Time went on, and his love of wine and disdain of compliance with mainstream norms of cleanliness began to take their toll. His landlord began issuing the "clean up or pack up" ultimatums, which Don ignored. I knew his time in housing was coming to an end.

After two days of knocking on his door with no response, I pushed it open. He must have been on his floor for a few days. I couldn't get myself to look at his face - death is not something I handle well. The police were the first to arrive. I know their job probably demands the development of a grim sense of humor, but I found their disparaging comments about Don and his situation both insensitive and dehumanizing. I kept quiet. The medical examiner was more compassionate about the situation. He said that it was unlikely that an autopsy would be done, since there was no foul play. Since Don didn't have any extended family, his passing would go unnoticed by society... no death announcement, no burial stone, no recognition of his time with us in this life.

I guess this blog will have to suffice. I think of Don often.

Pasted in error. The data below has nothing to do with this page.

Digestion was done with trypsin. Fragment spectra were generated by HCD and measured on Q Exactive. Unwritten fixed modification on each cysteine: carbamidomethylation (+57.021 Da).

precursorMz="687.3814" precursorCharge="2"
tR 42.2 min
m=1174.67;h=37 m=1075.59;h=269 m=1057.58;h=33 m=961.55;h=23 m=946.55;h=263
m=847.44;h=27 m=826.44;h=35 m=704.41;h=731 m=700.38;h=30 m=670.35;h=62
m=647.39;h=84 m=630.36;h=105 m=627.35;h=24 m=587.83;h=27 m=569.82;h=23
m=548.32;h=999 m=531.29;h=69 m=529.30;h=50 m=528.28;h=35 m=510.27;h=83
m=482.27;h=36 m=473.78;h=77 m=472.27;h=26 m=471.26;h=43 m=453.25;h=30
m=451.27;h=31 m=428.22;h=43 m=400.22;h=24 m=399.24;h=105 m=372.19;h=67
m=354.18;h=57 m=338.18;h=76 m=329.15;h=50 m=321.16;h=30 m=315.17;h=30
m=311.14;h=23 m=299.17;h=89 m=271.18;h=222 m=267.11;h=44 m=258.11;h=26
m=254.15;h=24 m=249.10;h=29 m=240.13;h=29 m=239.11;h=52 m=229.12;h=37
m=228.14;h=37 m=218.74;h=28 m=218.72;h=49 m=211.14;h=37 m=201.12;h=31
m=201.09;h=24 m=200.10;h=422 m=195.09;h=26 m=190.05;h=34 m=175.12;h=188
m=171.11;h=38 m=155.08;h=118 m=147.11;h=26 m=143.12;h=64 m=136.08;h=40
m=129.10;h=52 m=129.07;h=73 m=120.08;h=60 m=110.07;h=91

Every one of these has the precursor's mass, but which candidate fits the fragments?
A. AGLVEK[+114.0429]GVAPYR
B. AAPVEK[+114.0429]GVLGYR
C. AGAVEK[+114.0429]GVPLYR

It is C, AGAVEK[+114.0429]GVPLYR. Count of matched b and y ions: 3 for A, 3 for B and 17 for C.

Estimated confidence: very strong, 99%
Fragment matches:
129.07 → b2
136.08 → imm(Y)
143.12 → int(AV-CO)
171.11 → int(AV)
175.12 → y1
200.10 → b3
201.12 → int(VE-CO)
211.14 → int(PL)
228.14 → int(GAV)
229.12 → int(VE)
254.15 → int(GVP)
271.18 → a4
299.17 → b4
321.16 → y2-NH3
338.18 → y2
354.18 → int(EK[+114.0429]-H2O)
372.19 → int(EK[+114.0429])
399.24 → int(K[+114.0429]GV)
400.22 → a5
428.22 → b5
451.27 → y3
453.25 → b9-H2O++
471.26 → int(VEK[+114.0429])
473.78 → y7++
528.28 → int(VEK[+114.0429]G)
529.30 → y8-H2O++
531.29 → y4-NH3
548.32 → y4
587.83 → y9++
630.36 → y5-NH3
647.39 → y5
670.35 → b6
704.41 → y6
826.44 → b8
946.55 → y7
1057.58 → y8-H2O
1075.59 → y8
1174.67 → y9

Thursday, June 11, 2009

JOIN's Future Home

We are slowly crafting a shared vision and plan for JOIN's future home at 1435 NE 81st Ave. The design so far has been sculpted from the suggestions and ideas of JOIN's Board of Directors, Staff, and most importantly the people JOIN serves. The ideas are functional in nature in our effort to deliver services. However, like everything that JOIN does, there is a strong set of values behind them with the goal of incorporating practical and sustainability principles. Our architects Doug Circosta and Saj Jivanjee have done a masterful job in hearing and articulating these ideas through drawings. We appreciate their patiences with us.

The implementation of those ideas has begun with some of the same people that created them through dismantling the inside of the building. As one of JOIN's partners said to me, 'This isn't demolition, it's deconstruction.' He was correct. Our demo process is really a deconstruction process. We are recycling or reusing the majority of materials that are coming out of the building. The vast majority of the work is being done by volunteers--105 volunteers' hours so far. We have had employees from Tazo Tea, members from Sunset Presbyterian Church, the JOIN staff, and several of the people JOIN serves.